GOP Senators Cry Foul Over Medicaid-Expansion Repeal

House Republicans unveiled their Obamacare repeal-replace legislation, just after four Republican senators expressed concern about plans to repeal Medicaid expansion.

Sen. Rob Portman
AP Photo/Alex Brandon
March 6, 2017, 8:53 p.m.

The House Re­pub­lic­an plan to phase out the Obama­care Medi­caid ex­pan­sion by 2020 may be a non­starter for some Sen­ate Re­pub­lic­ans—and could po­ten­tially threaten the lar­ger re­peal-and-re­place pro­cess.

Shortly be­fore House law­makers re­vealed a re­vamped ver­sion of their Obama­care re­peal-and-re­place bill Monday even­ing, four Re­pub­lic­an sen­at­ors sent a let­ter to Ma­jor­ity Lead­er Mitch Mc­Con­nell say­ing they would not sup­port an earli­er draft from Feb. 10 that re­peals Medi­caid ex­pan­sion be­cause it “does not meet the test of sta­bil­ity for in­di­vidu­als cur­rently en­rolled in the pro­gram.”

The Medi­caid re­forms are part of a re­con­cili­ation pack­age that would re­peal the Af­ford­able Care Act taxes and man­dates. It re­quires only a simple ma­jor­ity to pass the Sen­ate, but Re­pub­lic­ans hold only a 52-seat ma­jor­ity, so any three Re­pub­lic­an sen­at­ors can kill the bill. The Medi­caid ex­pan­sion has provided cov­er­age to more than 10 mil­lion people in 31 states, about half of which are run by Re­pub­lic­an gov­ernors.

Sen. Rob Port­man of Ohio, who signed the let­ter, took par­tic­u­lar is­sue with pro­vi­sions that would not al­low new be­ne­fi­ciar­ies to come in at the high­er match rate between now and 2020.

“Our big con­cern is that between now and 2020 … that you’re go­ing to have a real gap,” Port­man said Monday, shortly be­fore the House un­veiled its le­gis­la­tion. “And so, dur­ing this trans­ition peri­od, we were con­cerned about that House ap­proach.”

The new lan­guage re­peals the en­hanced match rate for newly eli­gible be­ne­fi­ciar­ies on Dec. 31, 2019. Ac­cord­ing to a House En­ergy and Com­merce Com­mit­tee sum­mary, states can keep the en­hanced match for newly eli­gible ex­pendit­ures that oc­cur be­fore Jan. 1, 2020. But the lan­guage also amends the for­mula for ex­pan­sion-state match­ing so that the match­ing rate stops phas­ing up after 2017 and the trans­ition per­cent­age would re­main at the 2017 level for each sub­sequent year.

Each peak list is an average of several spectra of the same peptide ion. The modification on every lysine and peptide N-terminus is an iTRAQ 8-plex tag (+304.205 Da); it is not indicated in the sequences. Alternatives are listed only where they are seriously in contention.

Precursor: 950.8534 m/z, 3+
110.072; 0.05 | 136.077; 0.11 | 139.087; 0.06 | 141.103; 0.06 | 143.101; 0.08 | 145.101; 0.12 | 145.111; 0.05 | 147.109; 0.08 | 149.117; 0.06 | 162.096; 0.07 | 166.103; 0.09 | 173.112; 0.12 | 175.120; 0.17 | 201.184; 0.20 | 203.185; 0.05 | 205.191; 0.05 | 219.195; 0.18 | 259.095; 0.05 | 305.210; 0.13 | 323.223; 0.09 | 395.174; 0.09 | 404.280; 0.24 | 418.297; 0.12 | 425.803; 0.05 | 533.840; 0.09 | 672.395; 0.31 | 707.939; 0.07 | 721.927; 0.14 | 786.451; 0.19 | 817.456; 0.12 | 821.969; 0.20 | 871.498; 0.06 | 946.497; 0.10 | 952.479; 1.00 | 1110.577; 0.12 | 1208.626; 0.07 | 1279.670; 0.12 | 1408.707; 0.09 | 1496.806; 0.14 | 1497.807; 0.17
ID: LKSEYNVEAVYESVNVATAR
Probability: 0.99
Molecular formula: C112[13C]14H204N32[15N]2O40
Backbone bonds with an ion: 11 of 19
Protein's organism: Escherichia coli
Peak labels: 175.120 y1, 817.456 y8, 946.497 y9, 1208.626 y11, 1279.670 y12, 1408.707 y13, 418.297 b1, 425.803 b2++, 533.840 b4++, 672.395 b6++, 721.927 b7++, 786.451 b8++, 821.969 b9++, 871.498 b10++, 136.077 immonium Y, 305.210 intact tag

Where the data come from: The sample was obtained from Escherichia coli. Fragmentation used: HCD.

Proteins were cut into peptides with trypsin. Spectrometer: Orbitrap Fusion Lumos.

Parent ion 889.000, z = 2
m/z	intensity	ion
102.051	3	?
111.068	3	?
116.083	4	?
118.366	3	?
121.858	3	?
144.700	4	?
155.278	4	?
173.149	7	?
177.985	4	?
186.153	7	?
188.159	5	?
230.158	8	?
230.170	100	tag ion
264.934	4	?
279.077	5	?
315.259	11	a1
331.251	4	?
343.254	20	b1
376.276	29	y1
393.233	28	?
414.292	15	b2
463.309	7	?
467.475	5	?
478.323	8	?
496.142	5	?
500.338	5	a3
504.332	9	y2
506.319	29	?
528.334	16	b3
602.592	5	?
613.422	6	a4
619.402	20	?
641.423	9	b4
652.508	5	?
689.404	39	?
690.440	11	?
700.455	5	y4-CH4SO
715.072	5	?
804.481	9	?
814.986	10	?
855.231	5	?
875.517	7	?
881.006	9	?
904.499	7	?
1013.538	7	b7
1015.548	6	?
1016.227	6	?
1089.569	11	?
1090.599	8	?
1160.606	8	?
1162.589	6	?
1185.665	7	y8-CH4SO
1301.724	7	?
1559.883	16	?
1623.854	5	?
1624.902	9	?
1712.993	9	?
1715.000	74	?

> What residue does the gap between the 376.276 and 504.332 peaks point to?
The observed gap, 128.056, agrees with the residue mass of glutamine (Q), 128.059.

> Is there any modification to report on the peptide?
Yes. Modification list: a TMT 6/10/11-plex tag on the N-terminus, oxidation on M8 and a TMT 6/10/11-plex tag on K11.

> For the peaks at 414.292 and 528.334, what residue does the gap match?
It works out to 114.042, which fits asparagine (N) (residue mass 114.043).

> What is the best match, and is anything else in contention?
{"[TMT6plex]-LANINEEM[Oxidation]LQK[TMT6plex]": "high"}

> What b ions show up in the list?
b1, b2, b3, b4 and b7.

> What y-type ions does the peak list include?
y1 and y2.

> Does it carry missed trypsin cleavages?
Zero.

A spokes­per­son for Port­man’s of­fice said after the new lan­guage was re­leased that the sen­at­or would re­view the text and con­sult with ex­pan­sion-state gov­ernors and policy ex­perts in Ohio be­fore mak­ing de­cisions.

The new bill also re­tains the plan to re­form Medi­caid in­to a per cap­ita cap struc­ture. Fisc­al year 2016 would be used as the base year to set tar­geted spend­ing for each en­rollee cat­egory.

Sen. Lisa Murkowski of Alaska, who also signed the let­ter, told re­port­ers on Monday that she was try­ing to fig­ure out a way for­ward that treats people in a “fair and hu­mane man­ner.” She told her state’s le­gis­lature last month that she would not vote to re­peal the ex­pan­sion as long as they wanted to keep it.

“I’ve got a situ­ation where in Alaska we’ve got 27,000 people that are now eli­gible for cov­er­age that didn’t have it be­fore—that really have no place else to turn,” she said.

Port­man also said that many of the Re­pub­lic­an gov­ernors have told him and oth­er sen­at­ors that they’re in­ter­ested in trans­ition­ing Medi­caid to a per cap­ita cap so long as there is “real flex­ib­il­ity.”

En­ergy and Com­merce Com­mit­tee Chair­man Greg Walden told Fox News Chan­nel’s Spe­cial Re­port that law­makers want to re­store power to the states and put Medi­caid on a budget.

Sen. John Cornyn of Texas said the sen­at­ors’ con­cerns were be­ing heard and that a “good middle ground” could be struck between ex­pan­sion states and non-ex­pan­sion states.

The House le­gis­la­tion re­quires states with Medi­caid-ex­pan­sion pop­u­la­tions to re­de­ter­mine ex­pan­sion en­rollees’ eli­gib­il­ity every six months. It also provides $10 bil­lion in safety-net fund­ing for non-ex­pan­sion states over five years start­ing in 2018.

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